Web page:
a1 Department of Human Biology, Maastricht University, Maastricht, The Netherlands
Enterostatin (ENT) has been found to inhibit food intake and selectively inhibit fat intake in rats. Both peripheral and central mechanisms have been proposed. It also has been suggested that ENT may increase thermogenesis. The present study investigated the effects of oral ENT administration on food intake, energy expenditure and body weight in subjects with a preference for a high-fat diet. In a double-blind, placebo-controlled, randomized and crossover design, nine female and three male healthy subjects (age 34 (sd 11) years, BMI 24·5 (sd 2·5) kg/m2) with a preference for a high-fat diet ingested ENT (3 × 15 mg/d) or placebo (PLA) while consuming a high-fat diet ad libitum for 4d. Eight subjects ended each intervention with a 36h stay in the respiration chamber, continuing the diet and treatment. Body-weight loss was significant (ENT 0·8 (se 0·3) kg, P<0·05; PLA 1·3 (se 0·3) kg, P<0·001), but not different between treatments. There was no difference between treatments in total energy intake (ENT 37·1 (se 2·6), PLA 35·9 (se 3·2) MJ), macronutrient composition, hunger, satiety and hedonic scores during the 4d high-fat diet. Energy expenditure (24h) (ENT 9·6 (se 0·4), PLA 9·5 (se 0·4) MJ), sleeping and resting metabolic rate, diet-induced thermogenesis, activity-induced energy expenditure and 24h RQ (ENT 0·77 (se 0·01), PLA 0·77 (se 0·01)) were similar for both treatments. We conclude that oral ENT administration did not affect food intake, energy expenditure or body weight in subjects with a preference for a high-fat diet experiencing a negative energy and fat balance.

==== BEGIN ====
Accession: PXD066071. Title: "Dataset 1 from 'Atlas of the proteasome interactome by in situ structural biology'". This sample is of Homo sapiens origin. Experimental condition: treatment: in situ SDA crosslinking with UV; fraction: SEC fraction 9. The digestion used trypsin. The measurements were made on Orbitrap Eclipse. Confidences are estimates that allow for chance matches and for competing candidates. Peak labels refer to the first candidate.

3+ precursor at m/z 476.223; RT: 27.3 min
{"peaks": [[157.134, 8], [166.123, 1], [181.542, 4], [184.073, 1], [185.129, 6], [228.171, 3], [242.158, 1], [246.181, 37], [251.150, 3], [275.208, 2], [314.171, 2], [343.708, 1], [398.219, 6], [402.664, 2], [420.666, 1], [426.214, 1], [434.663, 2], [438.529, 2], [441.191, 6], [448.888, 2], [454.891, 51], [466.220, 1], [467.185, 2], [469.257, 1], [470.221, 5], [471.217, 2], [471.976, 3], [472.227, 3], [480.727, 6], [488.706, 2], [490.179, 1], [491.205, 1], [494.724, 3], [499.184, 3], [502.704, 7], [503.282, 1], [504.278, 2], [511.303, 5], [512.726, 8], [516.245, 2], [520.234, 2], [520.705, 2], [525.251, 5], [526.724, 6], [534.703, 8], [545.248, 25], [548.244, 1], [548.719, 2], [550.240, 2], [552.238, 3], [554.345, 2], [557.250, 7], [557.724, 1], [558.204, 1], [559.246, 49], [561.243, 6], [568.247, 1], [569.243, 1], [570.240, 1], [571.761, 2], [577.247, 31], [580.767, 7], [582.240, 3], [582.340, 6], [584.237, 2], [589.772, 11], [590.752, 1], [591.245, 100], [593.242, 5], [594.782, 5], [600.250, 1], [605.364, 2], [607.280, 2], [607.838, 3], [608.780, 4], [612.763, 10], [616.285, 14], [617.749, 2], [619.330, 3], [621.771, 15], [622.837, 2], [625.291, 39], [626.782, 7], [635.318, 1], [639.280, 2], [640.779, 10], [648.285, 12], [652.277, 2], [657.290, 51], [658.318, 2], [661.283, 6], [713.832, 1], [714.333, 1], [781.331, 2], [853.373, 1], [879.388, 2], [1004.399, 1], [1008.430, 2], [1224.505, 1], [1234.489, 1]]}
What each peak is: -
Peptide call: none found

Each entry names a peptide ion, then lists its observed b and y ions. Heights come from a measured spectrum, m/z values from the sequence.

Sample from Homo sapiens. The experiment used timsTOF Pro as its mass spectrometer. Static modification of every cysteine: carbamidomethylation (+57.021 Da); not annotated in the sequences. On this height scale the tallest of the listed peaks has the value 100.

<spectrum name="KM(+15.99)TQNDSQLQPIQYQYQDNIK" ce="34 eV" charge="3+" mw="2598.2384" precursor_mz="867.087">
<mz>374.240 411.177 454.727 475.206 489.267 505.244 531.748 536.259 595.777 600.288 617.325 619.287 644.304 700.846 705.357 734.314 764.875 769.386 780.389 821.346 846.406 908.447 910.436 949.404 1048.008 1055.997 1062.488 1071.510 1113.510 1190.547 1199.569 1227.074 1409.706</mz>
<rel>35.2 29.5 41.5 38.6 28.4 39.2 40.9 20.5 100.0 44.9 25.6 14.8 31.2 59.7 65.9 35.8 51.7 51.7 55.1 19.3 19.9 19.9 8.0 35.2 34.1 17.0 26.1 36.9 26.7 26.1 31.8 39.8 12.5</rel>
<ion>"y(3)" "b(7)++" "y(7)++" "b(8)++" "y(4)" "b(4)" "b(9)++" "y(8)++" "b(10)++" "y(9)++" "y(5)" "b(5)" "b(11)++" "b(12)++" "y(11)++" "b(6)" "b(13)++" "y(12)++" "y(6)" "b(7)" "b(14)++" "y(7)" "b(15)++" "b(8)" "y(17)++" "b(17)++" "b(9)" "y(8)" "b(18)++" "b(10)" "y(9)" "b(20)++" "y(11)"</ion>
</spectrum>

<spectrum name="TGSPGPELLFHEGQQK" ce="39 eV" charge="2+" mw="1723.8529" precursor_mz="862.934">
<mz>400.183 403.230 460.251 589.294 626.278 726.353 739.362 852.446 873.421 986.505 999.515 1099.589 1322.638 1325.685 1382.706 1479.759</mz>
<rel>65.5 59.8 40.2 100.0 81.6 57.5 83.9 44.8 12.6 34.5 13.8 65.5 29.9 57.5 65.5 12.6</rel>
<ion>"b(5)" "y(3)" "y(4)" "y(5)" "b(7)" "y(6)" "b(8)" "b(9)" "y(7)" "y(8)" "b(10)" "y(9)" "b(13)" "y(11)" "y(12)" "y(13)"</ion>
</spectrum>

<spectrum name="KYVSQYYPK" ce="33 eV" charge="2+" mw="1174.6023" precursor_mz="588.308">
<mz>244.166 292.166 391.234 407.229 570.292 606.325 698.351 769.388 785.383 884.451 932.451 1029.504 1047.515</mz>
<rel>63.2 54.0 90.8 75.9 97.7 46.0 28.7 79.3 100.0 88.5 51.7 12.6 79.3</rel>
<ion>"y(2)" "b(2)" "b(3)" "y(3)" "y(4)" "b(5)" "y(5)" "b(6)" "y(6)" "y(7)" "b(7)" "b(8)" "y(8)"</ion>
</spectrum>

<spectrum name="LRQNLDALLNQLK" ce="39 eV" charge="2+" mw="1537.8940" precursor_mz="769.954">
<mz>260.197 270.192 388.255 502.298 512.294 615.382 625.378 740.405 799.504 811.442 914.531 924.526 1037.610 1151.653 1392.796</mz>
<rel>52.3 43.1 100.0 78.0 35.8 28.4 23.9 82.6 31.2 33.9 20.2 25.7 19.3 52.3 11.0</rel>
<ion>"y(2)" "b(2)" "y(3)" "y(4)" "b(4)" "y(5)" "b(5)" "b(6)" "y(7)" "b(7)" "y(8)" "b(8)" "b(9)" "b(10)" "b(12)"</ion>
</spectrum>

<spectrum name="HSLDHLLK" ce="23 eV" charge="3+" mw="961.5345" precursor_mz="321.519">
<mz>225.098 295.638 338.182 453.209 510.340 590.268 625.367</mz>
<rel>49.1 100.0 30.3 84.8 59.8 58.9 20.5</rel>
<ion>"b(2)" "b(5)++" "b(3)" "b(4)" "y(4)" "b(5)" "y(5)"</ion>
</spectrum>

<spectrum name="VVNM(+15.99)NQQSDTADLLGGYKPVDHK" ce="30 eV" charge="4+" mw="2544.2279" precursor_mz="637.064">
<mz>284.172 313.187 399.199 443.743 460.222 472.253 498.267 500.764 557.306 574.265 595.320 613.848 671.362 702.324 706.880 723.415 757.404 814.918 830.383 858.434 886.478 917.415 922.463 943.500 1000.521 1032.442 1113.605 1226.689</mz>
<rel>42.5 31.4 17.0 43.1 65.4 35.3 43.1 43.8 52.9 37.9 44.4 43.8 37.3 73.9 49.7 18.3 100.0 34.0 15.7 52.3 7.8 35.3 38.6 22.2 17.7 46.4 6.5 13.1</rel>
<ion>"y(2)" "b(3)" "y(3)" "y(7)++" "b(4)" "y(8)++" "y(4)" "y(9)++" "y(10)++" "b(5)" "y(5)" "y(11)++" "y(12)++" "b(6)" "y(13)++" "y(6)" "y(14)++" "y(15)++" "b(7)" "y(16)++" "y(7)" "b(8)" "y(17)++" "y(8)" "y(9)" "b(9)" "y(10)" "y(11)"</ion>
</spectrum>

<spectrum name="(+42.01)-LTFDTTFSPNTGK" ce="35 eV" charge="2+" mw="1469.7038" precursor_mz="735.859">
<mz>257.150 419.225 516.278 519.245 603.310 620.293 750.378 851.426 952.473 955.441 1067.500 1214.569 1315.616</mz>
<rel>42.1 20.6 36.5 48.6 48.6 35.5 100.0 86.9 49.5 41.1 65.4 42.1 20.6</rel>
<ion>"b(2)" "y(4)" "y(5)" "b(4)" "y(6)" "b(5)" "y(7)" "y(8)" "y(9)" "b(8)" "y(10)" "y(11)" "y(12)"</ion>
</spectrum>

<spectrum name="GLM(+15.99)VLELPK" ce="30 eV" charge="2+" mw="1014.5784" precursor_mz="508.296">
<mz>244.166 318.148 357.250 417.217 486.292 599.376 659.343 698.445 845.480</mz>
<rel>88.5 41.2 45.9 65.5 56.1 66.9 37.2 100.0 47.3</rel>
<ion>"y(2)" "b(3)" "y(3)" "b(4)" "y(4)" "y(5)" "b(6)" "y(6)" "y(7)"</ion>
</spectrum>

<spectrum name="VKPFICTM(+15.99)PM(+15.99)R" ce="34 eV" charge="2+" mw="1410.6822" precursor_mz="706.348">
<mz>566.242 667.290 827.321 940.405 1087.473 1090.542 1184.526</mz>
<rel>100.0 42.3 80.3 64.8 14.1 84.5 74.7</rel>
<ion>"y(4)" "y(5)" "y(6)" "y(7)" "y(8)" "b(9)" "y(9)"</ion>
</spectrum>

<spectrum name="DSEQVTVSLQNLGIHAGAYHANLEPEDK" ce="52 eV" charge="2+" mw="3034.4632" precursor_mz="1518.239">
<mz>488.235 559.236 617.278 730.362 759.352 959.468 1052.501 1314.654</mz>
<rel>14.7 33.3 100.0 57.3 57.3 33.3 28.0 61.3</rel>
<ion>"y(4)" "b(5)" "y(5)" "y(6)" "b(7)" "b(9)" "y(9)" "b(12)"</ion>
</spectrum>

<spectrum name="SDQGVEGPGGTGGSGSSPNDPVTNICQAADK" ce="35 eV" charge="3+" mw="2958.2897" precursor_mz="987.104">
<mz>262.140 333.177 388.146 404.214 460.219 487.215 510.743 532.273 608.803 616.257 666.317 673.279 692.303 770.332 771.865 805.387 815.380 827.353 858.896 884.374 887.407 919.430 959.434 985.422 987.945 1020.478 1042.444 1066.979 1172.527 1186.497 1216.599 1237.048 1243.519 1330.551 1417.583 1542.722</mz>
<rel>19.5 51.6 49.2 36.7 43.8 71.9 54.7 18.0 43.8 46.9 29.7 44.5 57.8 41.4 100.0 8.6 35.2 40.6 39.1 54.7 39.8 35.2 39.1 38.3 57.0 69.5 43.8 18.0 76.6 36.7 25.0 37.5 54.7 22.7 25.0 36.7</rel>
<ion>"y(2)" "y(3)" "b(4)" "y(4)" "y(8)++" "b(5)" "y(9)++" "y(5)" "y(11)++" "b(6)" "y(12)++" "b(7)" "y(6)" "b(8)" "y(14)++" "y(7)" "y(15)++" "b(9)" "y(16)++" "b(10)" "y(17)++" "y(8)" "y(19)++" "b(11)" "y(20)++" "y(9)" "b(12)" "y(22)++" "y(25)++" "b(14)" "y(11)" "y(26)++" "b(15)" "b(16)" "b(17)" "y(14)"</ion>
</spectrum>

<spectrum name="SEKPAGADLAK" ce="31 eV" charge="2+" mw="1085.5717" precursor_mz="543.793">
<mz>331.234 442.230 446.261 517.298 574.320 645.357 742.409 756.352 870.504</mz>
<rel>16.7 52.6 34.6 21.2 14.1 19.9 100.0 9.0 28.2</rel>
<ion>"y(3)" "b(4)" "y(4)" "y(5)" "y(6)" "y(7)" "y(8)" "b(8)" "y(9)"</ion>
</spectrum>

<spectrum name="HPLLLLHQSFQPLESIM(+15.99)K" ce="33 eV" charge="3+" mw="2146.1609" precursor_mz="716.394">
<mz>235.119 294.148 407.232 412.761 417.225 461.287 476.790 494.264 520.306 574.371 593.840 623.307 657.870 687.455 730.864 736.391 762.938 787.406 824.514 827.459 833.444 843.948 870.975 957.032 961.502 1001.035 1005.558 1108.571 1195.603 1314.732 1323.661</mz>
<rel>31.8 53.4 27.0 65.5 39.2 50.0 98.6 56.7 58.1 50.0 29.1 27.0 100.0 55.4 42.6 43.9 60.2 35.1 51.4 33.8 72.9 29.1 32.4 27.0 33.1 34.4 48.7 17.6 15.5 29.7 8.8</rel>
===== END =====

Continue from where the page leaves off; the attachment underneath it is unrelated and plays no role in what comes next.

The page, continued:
(Received December 14 2001)
(Revised February 05 2003)
(Accepted February 20 2003)